Common Mail-in Ballot Mistakes

The US Election Assistance Commission found that nearly a quarter of all voters (33 million) cast ballots by mail in the 2016 presidential election. Of those, 318,000 (1%) were rejected.

In the 2020 primary elections, over half a million primary ballots were disqualified.

Protect your vote by taking steps to avoid these mistakes:

1

Improperly filling out your ballot

HOW TO AVOID THIS MISTAKE:

If you think you made a mistake when filling out the ballot, call your local election office and ask them what to do. Do not try to fix the mistake on your own.

2

Forgetting to sign your envelope

Every state requires a voter to sign an affidavit on the outside of the envelope containing their mail ballot. This is the MOST COMMON reason ballots are disqualified.

HOW TO AVOID THIS MISTAKE:

3

Using a different signature from what your state
has on file

31 states use signature verification to confirm the authenticity of voted ballots.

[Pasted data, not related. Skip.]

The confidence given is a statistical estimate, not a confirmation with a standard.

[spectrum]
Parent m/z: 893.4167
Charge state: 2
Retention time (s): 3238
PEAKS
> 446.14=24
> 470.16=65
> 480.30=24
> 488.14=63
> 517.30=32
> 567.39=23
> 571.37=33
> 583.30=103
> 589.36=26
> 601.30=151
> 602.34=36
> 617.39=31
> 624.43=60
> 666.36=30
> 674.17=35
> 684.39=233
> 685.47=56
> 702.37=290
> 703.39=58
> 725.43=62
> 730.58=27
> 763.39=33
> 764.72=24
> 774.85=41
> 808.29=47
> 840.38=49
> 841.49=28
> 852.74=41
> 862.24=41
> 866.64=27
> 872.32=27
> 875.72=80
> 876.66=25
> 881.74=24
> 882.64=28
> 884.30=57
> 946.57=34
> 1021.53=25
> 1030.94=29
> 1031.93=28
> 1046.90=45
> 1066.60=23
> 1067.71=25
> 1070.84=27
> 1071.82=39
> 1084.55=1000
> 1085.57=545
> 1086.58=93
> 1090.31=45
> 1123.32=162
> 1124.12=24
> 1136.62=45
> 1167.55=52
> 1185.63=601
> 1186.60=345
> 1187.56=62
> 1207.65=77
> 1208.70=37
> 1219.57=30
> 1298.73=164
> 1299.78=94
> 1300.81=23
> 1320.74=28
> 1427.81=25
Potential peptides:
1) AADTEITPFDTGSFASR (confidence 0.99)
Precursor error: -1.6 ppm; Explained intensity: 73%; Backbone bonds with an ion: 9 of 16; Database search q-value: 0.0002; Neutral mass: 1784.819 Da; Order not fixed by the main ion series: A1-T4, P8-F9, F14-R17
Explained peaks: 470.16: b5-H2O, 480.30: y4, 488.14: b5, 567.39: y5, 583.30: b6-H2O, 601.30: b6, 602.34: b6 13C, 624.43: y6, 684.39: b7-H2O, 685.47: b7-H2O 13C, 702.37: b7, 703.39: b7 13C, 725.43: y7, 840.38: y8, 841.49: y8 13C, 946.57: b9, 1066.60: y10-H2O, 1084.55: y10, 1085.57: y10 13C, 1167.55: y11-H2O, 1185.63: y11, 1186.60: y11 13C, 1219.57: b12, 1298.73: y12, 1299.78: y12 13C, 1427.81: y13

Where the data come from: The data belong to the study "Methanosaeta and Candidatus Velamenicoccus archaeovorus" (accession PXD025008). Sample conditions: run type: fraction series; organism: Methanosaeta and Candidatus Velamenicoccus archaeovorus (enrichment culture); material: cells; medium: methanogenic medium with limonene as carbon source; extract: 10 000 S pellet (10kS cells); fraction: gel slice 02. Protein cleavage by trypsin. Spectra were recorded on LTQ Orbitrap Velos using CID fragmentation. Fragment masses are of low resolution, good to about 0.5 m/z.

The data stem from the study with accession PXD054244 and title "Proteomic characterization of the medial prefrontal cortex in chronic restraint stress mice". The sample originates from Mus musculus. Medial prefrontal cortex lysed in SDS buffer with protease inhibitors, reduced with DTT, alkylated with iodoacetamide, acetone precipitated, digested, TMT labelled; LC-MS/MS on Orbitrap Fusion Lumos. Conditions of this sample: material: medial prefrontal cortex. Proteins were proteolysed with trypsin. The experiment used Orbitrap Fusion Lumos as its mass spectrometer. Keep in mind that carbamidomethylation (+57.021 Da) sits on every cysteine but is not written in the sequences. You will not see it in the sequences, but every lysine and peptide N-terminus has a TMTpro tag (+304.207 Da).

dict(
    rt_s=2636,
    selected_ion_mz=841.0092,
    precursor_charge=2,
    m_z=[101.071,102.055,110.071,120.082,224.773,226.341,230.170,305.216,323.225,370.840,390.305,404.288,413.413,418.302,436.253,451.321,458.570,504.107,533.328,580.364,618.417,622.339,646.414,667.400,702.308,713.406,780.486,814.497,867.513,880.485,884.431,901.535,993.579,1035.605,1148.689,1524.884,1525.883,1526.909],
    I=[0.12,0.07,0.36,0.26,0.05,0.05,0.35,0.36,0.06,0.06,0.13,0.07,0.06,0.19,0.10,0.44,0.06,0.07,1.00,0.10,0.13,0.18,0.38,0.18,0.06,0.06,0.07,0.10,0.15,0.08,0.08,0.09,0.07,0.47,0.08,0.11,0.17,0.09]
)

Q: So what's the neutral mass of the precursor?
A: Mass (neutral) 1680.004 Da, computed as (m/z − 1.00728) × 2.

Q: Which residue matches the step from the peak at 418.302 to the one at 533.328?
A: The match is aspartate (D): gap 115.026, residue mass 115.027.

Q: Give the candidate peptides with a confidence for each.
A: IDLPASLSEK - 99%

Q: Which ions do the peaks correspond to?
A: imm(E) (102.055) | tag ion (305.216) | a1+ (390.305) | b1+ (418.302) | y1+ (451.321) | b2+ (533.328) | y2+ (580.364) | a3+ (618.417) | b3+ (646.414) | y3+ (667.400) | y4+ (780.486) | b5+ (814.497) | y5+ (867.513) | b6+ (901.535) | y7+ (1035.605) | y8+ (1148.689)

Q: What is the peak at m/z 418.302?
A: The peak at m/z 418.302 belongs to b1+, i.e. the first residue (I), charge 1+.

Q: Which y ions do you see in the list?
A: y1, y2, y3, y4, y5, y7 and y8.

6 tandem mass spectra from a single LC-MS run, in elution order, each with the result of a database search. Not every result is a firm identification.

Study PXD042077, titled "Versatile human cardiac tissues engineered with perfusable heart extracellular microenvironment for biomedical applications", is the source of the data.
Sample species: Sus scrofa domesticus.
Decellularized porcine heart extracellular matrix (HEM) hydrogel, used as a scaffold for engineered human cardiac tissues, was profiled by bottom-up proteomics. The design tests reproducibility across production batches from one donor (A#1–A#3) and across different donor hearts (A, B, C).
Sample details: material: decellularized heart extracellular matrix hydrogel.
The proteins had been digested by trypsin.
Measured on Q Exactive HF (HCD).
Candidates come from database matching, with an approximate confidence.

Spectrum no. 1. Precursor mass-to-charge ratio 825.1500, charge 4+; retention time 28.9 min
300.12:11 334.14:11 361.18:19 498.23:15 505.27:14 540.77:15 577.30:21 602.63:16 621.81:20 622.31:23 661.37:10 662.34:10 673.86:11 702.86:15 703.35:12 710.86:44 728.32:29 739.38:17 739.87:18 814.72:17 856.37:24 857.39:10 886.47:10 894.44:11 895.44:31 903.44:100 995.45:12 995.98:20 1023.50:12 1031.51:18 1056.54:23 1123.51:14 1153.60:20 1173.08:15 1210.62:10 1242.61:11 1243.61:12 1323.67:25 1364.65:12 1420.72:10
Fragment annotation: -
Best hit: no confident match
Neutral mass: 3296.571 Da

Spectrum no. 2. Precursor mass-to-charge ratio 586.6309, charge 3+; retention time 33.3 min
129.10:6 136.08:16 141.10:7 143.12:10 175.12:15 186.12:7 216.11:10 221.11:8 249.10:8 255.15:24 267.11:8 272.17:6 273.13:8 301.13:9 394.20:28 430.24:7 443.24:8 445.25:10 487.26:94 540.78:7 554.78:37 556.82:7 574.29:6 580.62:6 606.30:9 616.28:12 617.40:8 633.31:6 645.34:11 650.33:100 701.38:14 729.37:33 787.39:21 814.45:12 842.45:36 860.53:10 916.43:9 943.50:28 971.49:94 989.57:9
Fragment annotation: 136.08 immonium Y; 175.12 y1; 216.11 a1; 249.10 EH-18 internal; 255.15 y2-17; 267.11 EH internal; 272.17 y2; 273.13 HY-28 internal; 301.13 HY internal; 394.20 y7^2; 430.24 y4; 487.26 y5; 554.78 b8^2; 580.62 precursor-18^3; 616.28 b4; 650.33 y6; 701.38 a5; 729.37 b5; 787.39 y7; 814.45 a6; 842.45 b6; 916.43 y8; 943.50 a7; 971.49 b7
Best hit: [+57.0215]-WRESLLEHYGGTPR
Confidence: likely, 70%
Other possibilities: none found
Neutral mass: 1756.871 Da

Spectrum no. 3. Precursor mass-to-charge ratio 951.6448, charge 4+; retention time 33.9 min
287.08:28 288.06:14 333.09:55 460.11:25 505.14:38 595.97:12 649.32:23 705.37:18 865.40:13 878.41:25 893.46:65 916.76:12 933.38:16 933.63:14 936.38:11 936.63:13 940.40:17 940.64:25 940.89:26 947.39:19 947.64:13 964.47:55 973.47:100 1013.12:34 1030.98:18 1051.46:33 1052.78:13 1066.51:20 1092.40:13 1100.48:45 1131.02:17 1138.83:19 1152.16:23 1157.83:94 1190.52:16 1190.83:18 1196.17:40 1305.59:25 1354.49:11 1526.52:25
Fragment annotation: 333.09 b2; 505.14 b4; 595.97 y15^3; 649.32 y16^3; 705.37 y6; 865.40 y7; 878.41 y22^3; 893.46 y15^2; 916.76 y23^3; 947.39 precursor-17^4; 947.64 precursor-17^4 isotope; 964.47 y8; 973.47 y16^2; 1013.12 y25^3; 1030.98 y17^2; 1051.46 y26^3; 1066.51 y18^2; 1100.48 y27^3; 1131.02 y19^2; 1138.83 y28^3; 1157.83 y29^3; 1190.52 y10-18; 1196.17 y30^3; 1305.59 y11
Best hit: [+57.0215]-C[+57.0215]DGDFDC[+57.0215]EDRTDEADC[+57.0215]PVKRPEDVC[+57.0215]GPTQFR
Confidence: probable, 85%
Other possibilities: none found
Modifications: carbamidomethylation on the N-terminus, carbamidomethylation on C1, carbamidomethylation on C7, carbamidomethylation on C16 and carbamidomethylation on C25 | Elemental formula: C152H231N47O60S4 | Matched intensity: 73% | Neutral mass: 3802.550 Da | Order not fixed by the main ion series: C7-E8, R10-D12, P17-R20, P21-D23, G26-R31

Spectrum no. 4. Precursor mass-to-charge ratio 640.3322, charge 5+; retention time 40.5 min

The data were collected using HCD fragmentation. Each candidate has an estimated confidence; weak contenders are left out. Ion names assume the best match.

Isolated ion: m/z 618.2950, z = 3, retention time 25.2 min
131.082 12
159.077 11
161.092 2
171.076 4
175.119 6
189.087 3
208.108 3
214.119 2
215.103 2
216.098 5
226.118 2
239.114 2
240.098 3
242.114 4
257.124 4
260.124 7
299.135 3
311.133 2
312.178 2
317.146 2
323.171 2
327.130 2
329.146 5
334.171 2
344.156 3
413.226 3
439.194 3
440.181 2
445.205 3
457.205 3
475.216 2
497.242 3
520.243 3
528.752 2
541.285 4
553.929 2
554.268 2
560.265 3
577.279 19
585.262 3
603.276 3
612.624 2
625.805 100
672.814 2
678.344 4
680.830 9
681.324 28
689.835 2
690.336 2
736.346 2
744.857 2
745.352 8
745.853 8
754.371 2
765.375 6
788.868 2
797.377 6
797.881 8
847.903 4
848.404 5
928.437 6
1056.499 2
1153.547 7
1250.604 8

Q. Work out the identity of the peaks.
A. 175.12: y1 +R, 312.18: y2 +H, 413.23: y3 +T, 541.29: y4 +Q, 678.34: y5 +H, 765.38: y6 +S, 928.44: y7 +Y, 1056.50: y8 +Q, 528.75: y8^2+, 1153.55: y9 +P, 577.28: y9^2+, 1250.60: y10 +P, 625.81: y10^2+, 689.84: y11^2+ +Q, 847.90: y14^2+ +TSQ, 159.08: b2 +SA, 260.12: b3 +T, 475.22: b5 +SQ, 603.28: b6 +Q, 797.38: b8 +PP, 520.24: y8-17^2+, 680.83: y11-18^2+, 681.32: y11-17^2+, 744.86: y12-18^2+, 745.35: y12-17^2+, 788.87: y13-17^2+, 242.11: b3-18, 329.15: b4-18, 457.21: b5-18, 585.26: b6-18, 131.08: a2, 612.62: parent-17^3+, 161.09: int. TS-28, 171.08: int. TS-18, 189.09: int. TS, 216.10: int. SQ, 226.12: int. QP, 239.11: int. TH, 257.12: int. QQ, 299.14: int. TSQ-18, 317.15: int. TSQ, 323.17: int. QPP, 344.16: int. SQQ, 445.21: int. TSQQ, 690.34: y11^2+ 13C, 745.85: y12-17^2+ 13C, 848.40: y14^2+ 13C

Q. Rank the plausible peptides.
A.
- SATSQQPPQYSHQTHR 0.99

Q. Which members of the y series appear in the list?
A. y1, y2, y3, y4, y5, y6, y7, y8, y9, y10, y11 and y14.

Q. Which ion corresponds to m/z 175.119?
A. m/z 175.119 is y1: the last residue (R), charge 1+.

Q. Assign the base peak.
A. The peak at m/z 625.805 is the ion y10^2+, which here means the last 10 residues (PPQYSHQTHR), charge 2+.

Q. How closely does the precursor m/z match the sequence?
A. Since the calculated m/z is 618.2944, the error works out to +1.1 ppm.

The signature used is the voter's most recent signature on file with the election's office,
the Department of Motor Vehicles, or another government agency.

HOW TO AVOID THIS MISTAKE:

4

Not including required additional documentation

Some states require you to take additional steps, like having a signature from a witness
to authenticate your ballot: Alabama (2 witnesses), Alaska (1 witness), Virginia (1 witness),
Wisconsin (1 witness).

Some states require additional postage on their return envelope.

HOW TO AVOID THIS MISTAKE:

5

Sending your ballot back too late

Ballots received after the deadline do not get counted.

HOW TO AVOID THIS MISTAKE:

6

Taking a selfie with your completed ballot

Taking a photograph of your completed ballot can get your vote disqualified in many states.

HOW TO AVOID THIS MISTAKE: